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By Ed Kilgore
All the talk of renewed inflation brought back some terrible memories for me, and I wrote about them at New York:
When I was a freshman college debater at Emory University in the fall of 1970, the national debate topic was not Vietnam, but the desirability of wage and price controls. Little did we know that just months ahead a Republican president would impose a wage-price freeze, long the anti-inflationary prescription of the left wing of the Democratic Party. But the surprise known in financial circles as the “Nixon shock,” nearly a half-century ago (on August 15, 1971) showed how pervasive the fear of inflation — running at just over 5 percent in 1970 — had become.
That’s ancient history now, even to those of us who remember the double-digit inflation of the late 1970s, and the particularly horrid scourge of “stagflation” (high inflation and unemployment simultaneously). Inflation seems to have been tamed by wise monetary policies. The periodic warnings from 21st-century conservatives that low interest rates and federal budget deficits would create inflation didn’t much bother me. It was like hearing an old priest chant a forgotten litany in a lost language — just one among many ritualistic arguments for the tight credit and reactionary social policies these people favored instinctively as a sort of class self-defense posture.The current surge in consumer prices doesn’t necessarily change that picture; the current post-pandemic (we hope) economic environment was sure to produce a spike in wages and prices that cannot be projected into a future where something approaching normalcy will surely return (though the real-estate bubble is indeed troubling). But now I am beginning to hear echoes of the inflation panics of the not-so-distant past, which make me tremble.
Like Tim Noah, I suspect there may be a generational lapse in understanding the politics of inflation:
“I don’t care to be condescended to by a bunch of Gen Xers and Millennials about my ’70s-bred fear of inflation. It feels too much like the condescension we Boomers directed toward Depression babies whenever they warned us that we were playing with fire in deregulating the financial markets. Poor dears, we thought, traumatized for life by the 1929 crash and one-third of a nation ill-housed, ill-clad, ill-nourished.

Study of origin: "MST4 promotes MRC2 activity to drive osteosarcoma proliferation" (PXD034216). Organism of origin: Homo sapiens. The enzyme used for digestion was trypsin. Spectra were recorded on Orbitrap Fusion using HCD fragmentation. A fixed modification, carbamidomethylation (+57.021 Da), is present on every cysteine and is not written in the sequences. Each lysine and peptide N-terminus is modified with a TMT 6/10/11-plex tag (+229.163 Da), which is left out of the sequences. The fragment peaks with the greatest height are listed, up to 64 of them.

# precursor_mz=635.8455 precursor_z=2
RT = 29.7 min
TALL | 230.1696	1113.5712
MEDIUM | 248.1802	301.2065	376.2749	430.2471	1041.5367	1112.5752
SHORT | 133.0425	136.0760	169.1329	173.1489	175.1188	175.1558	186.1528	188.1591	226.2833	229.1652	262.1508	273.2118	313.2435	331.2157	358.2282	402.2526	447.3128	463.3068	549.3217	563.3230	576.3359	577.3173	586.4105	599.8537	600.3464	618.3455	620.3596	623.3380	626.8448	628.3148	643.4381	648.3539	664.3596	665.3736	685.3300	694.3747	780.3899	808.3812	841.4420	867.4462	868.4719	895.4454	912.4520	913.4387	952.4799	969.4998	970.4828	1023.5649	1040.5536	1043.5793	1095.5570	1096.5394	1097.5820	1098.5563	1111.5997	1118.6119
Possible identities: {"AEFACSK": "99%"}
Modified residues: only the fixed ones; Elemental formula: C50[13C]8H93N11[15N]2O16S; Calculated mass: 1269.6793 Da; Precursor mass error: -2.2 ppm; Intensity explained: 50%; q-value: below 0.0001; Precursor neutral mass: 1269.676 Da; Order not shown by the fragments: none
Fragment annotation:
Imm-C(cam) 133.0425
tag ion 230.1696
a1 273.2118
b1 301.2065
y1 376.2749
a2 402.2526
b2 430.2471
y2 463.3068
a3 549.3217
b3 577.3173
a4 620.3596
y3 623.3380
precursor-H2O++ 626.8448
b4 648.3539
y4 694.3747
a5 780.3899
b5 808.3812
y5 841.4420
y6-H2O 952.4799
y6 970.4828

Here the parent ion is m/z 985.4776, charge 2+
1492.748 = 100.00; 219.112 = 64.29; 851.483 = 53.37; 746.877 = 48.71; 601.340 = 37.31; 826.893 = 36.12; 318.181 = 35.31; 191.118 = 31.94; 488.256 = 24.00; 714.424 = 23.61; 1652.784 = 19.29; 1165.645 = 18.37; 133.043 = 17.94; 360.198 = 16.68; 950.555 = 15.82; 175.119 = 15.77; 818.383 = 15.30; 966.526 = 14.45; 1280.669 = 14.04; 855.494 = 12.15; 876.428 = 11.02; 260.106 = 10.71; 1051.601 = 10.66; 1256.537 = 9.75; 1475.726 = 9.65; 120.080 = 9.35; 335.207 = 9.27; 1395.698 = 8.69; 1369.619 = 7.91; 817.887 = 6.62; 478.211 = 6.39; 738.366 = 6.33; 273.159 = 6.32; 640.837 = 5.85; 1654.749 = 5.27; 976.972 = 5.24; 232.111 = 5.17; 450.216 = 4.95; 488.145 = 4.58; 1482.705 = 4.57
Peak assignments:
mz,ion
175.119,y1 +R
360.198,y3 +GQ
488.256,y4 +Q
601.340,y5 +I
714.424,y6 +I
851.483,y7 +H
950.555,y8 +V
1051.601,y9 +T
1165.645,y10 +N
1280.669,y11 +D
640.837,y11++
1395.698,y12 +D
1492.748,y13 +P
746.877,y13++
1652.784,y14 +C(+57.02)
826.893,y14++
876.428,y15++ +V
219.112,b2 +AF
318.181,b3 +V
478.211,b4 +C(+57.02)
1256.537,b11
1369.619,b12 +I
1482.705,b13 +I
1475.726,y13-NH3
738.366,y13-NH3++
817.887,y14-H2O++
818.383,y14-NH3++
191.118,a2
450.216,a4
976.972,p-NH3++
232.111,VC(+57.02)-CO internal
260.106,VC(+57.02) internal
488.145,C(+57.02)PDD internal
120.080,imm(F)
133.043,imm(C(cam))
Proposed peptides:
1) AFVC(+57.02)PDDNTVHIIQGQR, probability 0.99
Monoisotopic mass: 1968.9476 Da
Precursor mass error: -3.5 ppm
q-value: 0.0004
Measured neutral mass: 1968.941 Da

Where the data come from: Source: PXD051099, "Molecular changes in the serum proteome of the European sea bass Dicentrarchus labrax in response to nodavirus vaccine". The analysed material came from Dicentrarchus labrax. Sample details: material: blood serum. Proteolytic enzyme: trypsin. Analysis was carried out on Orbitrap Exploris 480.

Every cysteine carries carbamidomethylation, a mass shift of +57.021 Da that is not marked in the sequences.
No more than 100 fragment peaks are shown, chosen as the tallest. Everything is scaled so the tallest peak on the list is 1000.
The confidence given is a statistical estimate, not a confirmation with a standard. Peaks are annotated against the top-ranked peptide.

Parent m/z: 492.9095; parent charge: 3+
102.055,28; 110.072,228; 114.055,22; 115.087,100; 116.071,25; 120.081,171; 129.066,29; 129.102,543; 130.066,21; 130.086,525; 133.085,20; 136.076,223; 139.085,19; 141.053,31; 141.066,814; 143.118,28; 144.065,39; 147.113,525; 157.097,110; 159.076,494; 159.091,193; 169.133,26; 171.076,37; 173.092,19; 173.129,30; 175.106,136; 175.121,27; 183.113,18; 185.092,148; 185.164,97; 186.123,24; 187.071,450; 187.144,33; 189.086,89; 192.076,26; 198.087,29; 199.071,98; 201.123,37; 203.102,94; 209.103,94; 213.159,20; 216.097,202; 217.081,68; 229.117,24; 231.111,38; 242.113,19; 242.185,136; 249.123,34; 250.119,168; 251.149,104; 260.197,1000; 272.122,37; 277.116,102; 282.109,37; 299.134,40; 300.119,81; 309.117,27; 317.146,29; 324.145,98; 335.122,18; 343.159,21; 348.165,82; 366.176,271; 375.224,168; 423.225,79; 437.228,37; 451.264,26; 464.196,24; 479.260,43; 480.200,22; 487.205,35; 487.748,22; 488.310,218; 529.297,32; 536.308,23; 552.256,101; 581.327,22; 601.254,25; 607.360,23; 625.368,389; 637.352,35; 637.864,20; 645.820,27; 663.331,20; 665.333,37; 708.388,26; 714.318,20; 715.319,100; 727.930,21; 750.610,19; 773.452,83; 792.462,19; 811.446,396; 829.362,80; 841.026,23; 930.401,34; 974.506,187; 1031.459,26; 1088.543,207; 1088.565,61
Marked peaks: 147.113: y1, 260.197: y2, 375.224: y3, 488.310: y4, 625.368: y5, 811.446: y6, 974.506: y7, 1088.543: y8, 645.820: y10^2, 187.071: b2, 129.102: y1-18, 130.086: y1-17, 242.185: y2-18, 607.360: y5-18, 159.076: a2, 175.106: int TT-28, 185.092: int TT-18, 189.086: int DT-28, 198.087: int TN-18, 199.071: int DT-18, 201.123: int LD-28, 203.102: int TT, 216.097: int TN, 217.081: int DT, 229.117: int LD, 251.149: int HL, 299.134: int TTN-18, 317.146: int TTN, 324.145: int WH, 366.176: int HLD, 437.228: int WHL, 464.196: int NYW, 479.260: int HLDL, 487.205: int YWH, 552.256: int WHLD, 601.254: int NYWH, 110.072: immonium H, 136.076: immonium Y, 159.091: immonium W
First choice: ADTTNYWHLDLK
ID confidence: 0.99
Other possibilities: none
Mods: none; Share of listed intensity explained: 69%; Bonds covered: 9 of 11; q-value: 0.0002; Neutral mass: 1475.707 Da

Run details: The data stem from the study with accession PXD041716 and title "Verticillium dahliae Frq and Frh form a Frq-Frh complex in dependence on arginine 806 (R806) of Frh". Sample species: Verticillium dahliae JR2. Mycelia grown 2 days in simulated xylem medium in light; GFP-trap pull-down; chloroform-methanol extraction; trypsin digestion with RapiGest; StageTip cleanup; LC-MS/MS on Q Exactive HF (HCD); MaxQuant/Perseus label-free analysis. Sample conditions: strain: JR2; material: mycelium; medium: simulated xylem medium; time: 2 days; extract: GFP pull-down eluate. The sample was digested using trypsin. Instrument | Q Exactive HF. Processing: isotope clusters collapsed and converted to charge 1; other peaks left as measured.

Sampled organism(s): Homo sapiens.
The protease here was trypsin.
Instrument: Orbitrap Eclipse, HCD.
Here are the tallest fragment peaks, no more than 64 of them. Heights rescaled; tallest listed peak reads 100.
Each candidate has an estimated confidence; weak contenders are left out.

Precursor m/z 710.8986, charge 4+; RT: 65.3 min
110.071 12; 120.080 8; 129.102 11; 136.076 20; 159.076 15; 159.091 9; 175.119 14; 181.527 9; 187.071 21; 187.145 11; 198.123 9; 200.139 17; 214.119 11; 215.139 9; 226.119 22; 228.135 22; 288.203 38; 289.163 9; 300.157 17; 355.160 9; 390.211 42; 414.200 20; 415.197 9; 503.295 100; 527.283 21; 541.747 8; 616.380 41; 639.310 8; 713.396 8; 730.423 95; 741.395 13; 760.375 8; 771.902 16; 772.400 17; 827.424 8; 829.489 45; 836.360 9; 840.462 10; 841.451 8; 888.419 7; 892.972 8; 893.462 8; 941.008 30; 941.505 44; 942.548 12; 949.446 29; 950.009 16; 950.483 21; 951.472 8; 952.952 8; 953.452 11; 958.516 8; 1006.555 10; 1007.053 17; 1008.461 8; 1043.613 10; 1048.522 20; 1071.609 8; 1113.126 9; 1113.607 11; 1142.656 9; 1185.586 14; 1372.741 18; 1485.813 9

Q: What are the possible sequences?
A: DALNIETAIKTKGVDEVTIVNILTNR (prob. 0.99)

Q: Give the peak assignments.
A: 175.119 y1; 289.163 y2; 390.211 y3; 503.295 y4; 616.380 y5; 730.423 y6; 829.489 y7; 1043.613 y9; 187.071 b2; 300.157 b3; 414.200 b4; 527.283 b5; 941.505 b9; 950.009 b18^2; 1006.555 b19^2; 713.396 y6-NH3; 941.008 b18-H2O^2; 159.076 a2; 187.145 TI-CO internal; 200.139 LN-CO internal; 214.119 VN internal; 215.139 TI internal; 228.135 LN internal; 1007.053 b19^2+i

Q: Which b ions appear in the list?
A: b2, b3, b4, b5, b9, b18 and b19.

“The Depression babies turned out to be right, of course.”
Noah makes it clear he’s not arguing inflation per se is bad for the economy. It is, however, bad for progressive politics, and not just because “stagflation” probably killed the Carter presidency and ushered in the Reagan era far more than the Iranian hostage crisis or other better-remembered Democratic foibles. The deflationary economic strategies of the 1980s weren’t called “austerity,” but rather a corrective for undisciplined policies that fed wage and price spirals which in turned hammered the value of savings, the living standards of those on fixed incomes, and the political case for federal domestic spending.
Most lethally for progressivism, the conservative supply-side tax-cutting when combined with inflationary fears can create enormous pressure for public disinvestment and the shredding of safety nets (which is why reactionaries happily labeled the intended result “starving the beast”). We are still living with some of the long-term consequences of anti-inflationary backlash. As Noah points out, California’s Proposition 13 ballot initiative in 1978 and similar “tax revolts” were a by-product of price spirals that boosted tax assessments on property and income alike.